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re:thinking, re:working, re:imagining missions

Room for the Family

Family. We all have one. Some may want another one, but they make us who we are. A few months ago I took on the leadersh...

Family. We all have one. Some may want another one, but they make us who we are. ...

Room for the Family

Family.




We all have one.

Some may want another one, but they make us who we are.

A few months ago I took on the leadership of a group that meets on the campus where my church gathers called the Family Room.

The Family Room is a unique group. We gather together on Sundays, we sing songs with a live band, we listen to a message that is broadcast live on video (well most of the time it’s a video, but about once a month I do the teaching live in the flesh), we try and foster community and growth and service, and of course we drink a lot of coffee and eat a lot of pastries.

We are kind of a church within a church.

The Family Room has lots of families - most with small children. Our gatherings are a bit less formal, we have an intermission, we have snacks, we incorporate kids into our program all because we love families and want to create a space to bring the family together. But its not just families. Singles, younger couples, and empty nesters are finding their way to the Family Room and finding a home.

They don’t have a “family” so why do they feel connected in the Family Room?

This question has me revisiting and redefining my concept of family. Here are some thoughts.

Families are bound by blood.


We can’t see it, but the DNA we share with our families connects us to our parents, siblings, ancestors, and to our history.  These invisible bonds draw us to one another:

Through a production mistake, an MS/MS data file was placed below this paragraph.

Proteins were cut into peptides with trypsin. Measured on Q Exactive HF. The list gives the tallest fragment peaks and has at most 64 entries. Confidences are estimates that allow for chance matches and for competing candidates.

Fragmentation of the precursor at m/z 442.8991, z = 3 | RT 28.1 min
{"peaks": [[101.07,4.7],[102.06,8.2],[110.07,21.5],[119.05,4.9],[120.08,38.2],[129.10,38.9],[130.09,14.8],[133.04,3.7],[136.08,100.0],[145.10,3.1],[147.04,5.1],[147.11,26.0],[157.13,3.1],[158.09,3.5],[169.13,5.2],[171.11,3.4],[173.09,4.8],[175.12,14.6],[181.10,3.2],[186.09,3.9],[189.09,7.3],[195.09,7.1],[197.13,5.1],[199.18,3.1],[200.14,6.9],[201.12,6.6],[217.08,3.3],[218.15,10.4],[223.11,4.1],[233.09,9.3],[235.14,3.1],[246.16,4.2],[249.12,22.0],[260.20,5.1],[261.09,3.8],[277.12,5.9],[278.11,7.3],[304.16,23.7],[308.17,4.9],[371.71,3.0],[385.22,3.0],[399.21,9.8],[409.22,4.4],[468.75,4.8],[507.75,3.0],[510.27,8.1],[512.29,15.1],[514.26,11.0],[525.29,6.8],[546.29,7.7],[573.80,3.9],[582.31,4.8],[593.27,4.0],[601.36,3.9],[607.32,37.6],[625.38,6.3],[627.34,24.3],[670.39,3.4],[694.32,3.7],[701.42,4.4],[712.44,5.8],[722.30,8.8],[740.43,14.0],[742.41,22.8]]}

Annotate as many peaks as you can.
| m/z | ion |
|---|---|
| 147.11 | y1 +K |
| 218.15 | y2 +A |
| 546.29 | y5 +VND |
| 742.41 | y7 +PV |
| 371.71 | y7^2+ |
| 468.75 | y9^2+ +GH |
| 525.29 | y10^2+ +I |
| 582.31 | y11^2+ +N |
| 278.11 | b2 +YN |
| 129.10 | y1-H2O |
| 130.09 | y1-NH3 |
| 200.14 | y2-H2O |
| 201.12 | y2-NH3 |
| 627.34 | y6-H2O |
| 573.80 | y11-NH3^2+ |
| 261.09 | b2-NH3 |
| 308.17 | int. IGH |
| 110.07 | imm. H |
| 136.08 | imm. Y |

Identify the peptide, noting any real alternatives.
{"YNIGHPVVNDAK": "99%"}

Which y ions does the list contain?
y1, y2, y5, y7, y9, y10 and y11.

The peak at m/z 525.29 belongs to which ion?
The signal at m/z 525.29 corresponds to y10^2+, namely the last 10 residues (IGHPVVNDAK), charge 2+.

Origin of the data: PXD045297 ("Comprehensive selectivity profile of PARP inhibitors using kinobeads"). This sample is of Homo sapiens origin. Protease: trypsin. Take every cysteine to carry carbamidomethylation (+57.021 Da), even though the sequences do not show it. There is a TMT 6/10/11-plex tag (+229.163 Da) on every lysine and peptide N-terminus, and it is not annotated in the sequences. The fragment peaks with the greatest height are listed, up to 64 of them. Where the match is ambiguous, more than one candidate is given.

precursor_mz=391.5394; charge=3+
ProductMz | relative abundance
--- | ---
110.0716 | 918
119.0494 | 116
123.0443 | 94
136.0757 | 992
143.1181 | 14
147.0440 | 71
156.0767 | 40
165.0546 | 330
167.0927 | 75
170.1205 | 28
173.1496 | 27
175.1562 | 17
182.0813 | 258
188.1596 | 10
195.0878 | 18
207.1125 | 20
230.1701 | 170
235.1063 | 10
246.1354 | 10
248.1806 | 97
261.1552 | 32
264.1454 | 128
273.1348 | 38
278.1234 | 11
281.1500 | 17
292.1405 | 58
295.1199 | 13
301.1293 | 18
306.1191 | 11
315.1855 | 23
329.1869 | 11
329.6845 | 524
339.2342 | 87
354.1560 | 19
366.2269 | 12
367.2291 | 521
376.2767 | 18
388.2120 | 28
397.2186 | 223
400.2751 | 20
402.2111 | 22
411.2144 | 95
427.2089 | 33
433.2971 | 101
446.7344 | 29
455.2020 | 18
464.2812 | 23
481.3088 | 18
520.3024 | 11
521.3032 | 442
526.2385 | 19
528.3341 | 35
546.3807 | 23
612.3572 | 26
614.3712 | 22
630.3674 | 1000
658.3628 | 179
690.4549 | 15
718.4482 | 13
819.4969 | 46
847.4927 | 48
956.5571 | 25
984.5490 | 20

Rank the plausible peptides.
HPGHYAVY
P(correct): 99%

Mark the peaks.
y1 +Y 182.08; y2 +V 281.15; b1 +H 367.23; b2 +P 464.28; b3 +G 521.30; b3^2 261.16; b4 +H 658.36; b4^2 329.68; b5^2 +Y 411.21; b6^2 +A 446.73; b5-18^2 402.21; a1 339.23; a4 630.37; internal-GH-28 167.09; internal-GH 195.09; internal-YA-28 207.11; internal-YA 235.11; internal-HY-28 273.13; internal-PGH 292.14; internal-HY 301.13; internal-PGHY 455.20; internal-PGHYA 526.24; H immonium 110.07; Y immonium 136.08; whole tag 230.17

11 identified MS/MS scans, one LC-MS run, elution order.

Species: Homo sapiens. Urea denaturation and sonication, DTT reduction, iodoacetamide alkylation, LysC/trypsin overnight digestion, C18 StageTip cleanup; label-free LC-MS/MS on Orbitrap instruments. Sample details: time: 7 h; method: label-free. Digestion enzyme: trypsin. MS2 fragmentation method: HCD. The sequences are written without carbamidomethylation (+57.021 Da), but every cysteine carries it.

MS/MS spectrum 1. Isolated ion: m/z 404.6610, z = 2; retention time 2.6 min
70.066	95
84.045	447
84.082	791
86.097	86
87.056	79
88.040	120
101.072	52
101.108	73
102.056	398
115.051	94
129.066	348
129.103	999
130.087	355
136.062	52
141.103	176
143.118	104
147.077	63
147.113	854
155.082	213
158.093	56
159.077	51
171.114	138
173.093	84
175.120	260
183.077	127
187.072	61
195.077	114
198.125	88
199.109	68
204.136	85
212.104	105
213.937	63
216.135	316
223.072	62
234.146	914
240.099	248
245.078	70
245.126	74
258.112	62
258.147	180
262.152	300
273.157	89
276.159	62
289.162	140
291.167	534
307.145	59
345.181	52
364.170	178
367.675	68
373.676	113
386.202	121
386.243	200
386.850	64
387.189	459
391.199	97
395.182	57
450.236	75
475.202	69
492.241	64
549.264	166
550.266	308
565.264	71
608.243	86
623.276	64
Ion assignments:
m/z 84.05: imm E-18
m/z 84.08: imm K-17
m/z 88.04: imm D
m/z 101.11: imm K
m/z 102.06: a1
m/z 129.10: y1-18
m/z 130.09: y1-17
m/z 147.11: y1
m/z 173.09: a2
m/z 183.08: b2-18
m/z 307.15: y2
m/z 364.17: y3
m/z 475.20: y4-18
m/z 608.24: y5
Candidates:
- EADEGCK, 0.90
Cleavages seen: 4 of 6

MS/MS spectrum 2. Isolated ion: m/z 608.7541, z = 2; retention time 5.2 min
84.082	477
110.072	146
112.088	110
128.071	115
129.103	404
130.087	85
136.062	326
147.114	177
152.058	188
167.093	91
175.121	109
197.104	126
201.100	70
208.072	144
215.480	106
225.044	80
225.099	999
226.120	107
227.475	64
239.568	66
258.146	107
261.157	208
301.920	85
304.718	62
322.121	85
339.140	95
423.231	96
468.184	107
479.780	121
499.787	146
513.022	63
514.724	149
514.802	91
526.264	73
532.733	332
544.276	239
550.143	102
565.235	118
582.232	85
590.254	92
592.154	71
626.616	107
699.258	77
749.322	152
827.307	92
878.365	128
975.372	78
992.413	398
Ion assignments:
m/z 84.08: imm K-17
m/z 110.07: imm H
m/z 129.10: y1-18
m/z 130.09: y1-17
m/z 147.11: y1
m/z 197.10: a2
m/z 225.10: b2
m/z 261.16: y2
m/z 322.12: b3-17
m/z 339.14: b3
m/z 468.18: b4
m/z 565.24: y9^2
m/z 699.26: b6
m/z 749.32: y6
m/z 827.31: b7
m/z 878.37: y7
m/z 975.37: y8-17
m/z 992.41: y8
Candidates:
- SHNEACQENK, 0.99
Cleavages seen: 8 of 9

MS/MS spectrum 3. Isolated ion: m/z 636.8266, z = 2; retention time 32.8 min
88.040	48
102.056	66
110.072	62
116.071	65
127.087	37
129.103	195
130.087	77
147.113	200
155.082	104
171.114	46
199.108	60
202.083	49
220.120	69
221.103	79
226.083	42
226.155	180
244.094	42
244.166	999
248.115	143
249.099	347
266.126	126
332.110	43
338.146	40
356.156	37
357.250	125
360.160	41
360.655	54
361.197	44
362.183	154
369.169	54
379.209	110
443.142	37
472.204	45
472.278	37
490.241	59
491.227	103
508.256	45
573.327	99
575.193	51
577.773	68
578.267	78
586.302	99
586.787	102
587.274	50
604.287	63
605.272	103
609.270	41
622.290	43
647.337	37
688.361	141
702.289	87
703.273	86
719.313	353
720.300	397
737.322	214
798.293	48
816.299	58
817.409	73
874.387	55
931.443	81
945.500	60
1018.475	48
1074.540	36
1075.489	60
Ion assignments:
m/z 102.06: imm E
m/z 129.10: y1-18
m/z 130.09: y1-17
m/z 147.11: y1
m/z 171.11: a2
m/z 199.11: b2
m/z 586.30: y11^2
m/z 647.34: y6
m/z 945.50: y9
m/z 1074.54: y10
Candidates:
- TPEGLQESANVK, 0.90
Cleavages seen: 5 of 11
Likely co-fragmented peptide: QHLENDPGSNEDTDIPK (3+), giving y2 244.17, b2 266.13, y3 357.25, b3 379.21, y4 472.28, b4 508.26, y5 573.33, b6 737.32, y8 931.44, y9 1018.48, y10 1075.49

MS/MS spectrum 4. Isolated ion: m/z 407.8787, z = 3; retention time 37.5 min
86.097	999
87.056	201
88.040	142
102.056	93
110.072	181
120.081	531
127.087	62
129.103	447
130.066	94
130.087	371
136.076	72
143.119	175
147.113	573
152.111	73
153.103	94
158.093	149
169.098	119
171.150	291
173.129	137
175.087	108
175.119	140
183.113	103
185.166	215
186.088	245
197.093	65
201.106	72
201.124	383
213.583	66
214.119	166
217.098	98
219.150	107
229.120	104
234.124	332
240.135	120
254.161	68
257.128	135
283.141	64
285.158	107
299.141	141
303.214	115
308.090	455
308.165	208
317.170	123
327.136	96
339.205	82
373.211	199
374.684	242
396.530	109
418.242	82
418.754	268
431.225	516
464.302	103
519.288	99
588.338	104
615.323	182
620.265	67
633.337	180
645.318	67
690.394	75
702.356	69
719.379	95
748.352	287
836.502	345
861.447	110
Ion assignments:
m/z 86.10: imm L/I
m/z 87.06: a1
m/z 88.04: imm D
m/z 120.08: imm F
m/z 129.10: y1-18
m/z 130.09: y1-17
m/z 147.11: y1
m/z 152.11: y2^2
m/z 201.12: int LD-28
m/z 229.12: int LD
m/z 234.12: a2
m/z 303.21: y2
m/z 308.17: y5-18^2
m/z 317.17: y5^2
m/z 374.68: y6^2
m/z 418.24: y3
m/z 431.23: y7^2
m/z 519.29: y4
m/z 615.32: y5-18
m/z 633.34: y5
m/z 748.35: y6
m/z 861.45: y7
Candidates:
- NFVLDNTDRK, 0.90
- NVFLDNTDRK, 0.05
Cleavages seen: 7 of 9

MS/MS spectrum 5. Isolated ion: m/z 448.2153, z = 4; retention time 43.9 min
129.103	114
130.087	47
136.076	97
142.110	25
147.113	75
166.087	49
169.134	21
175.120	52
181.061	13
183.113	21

• creating relationships where they really shouldn’t exist
  • forming alliances amongst enemies
  • allowing for forgiveness in the midst of incredible pain 

What stronger tie can we have than Jesus’ blood?

Families share spaces.
 

Whether it’s a house, apartment, car, tent, or the place we gather as a church we build our home with the people around us. They are our family. We learn who they are, what they like, and what we don’t like about them. Bumping up against someone, the same someone, day after day gives us an appreciation for their person and forces us to think, even if just for a moment, about someone other than ourselves.

Families share moments.


The Good Moments – we talk about them. They consume us with joy and drive us to celebrate with the ones we love. Nothing says party like a good ol’ church potluck and we have them in the Family Room!

The Bad Moments – we show them. Words aren’t needed, it’s written on our faces. A kind word, a hug, or taking time out of the program to pray can be a game changer for one of our own that is hurting.

The Ugly Moments – we hide from them and the ones we care about. Disappearing and pretending to be invisible may bottle up our pain, but our absence tells the true story. It’s hard to get lost in a family.

Families help each other.


We may not like asking, but we know that the family has our back. A phone call, text, email, or shout will bring help running. It might be a few bucks, a meal, or the use of a pickup and some muscle to help with a move, but family comes through.


Sometimes people can feel lost and disconnect a large church, but I assure you, all of these things can, and do, happen in even the largest of groups, but only if we leave space for them. If we want to feel connected we need to make room for the family not only in our homes, but in our churches. Here are some practical ways:
  • Don't adjust your family around activities, adjust your activities around the family, church family included. 
  • If your church is large with many gathering times - commit to one. Seriously just pick one! If you bounce around its hard, if not impossible, to be part of the family.
  • Get to know SOMEONE in your church! Not everyone, just someone. Connect with another family, couple, or single in your church and just hang out. If you can't figure out what to do, try cooking and eating (everyone loves to eat).
  • Take the classes. Your church has some sort of plan for assimilation, but it only works if you engage in it. You may think you know everything and you probably do, but...TAKE THE CLASSES ANYWAY!